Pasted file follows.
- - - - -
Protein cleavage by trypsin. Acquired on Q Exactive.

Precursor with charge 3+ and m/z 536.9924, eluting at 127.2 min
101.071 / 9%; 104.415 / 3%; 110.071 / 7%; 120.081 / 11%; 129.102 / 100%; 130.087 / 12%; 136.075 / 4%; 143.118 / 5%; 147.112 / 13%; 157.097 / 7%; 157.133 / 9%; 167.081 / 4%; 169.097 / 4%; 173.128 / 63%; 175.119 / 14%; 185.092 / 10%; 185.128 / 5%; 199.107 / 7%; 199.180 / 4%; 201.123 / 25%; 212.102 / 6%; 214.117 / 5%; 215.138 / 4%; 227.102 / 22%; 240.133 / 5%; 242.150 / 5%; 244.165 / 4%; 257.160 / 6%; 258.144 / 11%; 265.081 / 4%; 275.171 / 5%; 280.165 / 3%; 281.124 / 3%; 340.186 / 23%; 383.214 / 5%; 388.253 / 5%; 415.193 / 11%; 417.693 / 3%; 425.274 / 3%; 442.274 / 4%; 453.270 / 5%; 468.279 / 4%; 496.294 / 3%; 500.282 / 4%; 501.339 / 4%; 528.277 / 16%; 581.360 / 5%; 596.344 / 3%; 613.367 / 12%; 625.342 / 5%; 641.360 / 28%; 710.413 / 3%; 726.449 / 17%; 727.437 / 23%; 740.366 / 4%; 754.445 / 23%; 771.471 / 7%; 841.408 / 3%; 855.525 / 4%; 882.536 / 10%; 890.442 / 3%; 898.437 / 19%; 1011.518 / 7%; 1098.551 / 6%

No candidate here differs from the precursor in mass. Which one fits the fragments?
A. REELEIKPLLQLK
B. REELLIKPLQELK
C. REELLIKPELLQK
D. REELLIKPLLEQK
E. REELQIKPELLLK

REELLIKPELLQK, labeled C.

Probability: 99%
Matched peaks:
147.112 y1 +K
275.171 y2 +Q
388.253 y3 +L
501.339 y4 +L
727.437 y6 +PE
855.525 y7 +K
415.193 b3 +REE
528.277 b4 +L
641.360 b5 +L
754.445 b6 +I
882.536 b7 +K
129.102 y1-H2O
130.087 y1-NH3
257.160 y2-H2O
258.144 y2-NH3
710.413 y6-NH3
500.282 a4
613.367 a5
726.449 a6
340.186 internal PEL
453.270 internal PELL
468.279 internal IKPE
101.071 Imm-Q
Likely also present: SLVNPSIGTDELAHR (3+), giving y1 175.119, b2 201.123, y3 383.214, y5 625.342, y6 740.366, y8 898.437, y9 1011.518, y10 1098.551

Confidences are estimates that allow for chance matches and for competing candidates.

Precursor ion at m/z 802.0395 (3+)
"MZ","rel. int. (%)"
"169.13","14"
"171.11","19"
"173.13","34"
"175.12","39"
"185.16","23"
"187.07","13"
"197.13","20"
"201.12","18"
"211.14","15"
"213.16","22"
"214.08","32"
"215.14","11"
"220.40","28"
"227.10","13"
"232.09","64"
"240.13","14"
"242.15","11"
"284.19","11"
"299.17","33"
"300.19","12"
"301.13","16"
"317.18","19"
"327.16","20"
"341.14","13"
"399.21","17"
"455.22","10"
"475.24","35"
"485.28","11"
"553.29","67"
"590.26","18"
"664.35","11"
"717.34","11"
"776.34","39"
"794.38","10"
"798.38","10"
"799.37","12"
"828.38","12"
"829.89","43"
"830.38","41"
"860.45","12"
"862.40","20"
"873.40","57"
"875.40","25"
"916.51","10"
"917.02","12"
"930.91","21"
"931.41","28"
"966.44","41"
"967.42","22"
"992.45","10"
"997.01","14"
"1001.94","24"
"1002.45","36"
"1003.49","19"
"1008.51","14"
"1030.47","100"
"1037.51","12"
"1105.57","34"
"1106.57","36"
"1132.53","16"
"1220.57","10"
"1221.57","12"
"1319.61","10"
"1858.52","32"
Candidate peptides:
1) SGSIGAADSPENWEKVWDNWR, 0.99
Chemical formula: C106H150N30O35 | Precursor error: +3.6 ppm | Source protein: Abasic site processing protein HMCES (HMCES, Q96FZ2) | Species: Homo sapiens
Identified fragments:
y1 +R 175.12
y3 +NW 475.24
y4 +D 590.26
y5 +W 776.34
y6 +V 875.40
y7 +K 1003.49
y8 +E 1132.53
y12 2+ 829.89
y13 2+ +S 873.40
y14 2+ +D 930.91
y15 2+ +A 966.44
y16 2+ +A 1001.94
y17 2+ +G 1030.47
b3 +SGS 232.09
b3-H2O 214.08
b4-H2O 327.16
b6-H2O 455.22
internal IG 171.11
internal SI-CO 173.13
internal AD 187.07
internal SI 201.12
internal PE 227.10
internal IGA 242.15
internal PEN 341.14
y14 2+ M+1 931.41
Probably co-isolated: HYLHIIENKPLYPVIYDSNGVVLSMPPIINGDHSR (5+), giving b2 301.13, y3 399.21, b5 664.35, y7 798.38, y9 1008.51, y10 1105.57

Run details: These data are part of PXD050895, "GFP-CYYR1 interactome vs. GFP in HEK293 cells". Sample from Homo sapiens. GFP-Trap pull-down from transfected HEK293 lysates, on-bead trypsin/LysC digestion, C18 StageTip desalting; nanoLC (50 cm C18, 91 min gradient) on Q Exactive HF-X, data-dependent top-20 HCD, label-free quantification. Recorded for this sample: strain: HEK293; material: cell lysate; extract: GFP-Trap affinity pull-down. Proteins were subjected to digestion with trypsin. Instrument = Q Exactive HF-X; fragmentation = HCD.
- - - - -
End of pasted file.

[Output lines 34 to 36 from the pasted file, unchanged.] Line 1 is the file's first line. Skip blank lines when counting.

468.279 internal IKPE
101.071 Imm-Q
Likely also present: SLVNPSIGTDELAHR (3+), giving y1 175.119, b2 201.123, y3 383.214, y5 625.342, y6 740.366, y8 898.437, y9 1011.518, y10 1098.551